​An empty bottle of Insulin lispro

An empty bottle of Insulin lispro by French multinational pharmaceutical company Sanofi is photographed as an arranged illustration in London on February 21, 2019.

(Photo by Daniel Sorabji/AFP via Getty Images)

Why Are We Still Waiting for the $25 Insulin Eli Lilly Promised Us?

A lower-priced insulin doesn’t save lives if it’s unavailable. It is simply a strategic public relations move.

On March 1, Eli Lilly announced it would reduce the list prices of some of its insulins, including the generic Lispro, the same product as the name-brand Humalog. At a recent congressional hearing with the CEOs of insulin manufacturers and pharmacy benefit managers, David Ricks, Eli Lilly’s CEO, again celebrated that $25 insulin lispro was available to patients as of May 1. People with diabetes have worked tirelessly to reduce insulin costs for decades. So why aren’t we universally celebrating this announcement of lower prices?

Because it is now the end of May, and I—along with many others in my community—still haven’t been able to get the promised $25 insulin.

I have lived with type 1 diabetes for 22 years, more than ⅔ of my life. In that time, I’ve watched the price of insulin climb, while simultaneously listening to promises from big pharma and the organizations that accept their funding that ultimately led nowhere. However, when I first read that Eli Lilly was going to offer $25 vials of Lispro starting May 1, I was optimistic about what this could mean for the 7+ million people who rely on insulin daily.

I don't usually use insulin Lispro (but rather it’s brand name cousin per my insurance guidelines) so after Eli Lilly’s news, I confirmed with my insurance company that I wouldn’t need a new prescription to access Lispro. They said I wouldn’t—great, and off to the pharmacy I went to purchase my $25 insulin!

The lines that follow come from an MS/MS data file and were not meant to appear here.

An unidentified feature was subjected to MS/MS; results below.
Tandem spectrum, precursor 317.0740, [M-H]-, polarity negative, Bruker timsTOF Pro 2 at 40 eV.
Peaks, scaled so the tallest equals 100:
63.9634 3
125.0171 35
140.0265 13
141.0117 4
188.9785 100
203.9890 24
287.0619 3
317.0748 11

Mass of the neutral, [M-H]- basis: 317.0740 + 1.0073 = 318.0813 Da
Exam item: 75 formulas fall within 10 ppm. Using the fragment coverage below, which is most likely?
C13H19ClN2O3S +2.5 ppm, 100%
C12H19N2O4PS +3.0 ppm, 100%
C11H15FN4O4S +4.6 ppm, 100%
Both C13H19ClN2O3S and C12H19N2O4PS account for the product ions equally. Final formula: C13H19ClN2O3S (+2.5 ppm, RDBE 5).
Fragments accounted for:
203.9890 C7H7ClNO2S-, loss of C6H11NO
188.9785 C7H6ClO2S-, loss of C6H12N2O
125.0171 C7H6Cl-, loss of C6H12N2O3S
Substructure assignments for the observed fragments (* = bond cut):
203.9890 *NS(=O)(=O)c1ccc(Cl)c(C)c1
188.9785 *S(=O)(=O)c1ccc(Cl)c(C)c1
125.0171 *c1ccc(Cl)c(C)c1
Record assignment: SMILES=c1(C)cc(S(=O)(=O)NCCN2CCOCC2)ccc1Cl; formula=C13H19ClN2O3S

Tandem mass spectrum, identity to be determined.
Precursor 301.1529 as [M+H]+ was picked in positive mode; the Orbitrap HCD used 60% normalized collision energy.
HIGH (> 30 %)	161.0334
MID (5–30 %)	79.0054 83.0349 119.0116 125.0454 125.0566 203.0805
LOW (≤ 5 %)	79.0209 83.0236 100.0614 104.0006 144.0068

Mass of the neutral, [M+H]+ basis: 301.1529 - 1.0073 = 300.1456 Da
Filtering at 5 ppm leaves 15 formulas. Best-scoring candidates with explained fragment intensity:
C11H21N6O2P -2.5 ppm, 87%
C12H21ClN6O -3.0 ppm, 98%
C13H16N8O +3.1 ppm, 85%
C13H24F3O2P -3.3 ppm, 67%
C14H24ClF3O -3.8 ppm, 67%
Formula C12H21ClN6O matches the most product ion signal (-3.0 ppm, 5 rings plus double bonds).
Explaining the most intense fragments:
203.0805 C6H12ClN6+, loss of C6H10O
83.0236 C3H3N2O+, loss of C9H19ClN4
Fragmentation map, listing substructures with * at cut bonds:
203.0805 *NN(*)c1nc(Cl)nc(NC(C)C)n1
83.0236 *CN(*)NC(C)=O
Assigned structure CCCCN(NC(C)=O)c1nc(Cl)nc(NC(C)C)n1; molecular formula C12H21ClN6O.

I went to my local pharmacy when my refill was up. But when I requested Lispro, the pharmacist shook his head: “We don’t have that in stock.” When I asked when it would be back in stock, he shrugged, “they send Lispro when they have it.” I decided to return at a later date as I happened to have a supply of insulin on hand at home, two weeks later, we had a similar exchange.

The experience was frustrating, however, it ended only in frustration because I was fortunate enough to have extra insulin at home, a prescription for the brand name equivalent, insurance to cover the brand name, and an income that allows me to do so. That is a combination of privilege and luck that many aren’t afforded. In another situation that frustration could have easily turned to a life-threatening and dangerous situation.

If Eli Lilly is going to promise $25 vials of insulin Lispro, it needs to be accessible. A lower-priced insulin doesn’t save lives if it’s unavailable, it is simply a strategic PR move.

And patients don’t have time to wait for Eli Lilly and other insulin manufacturers to follow through on their promises. Now is the time to cap the list price of all insulins.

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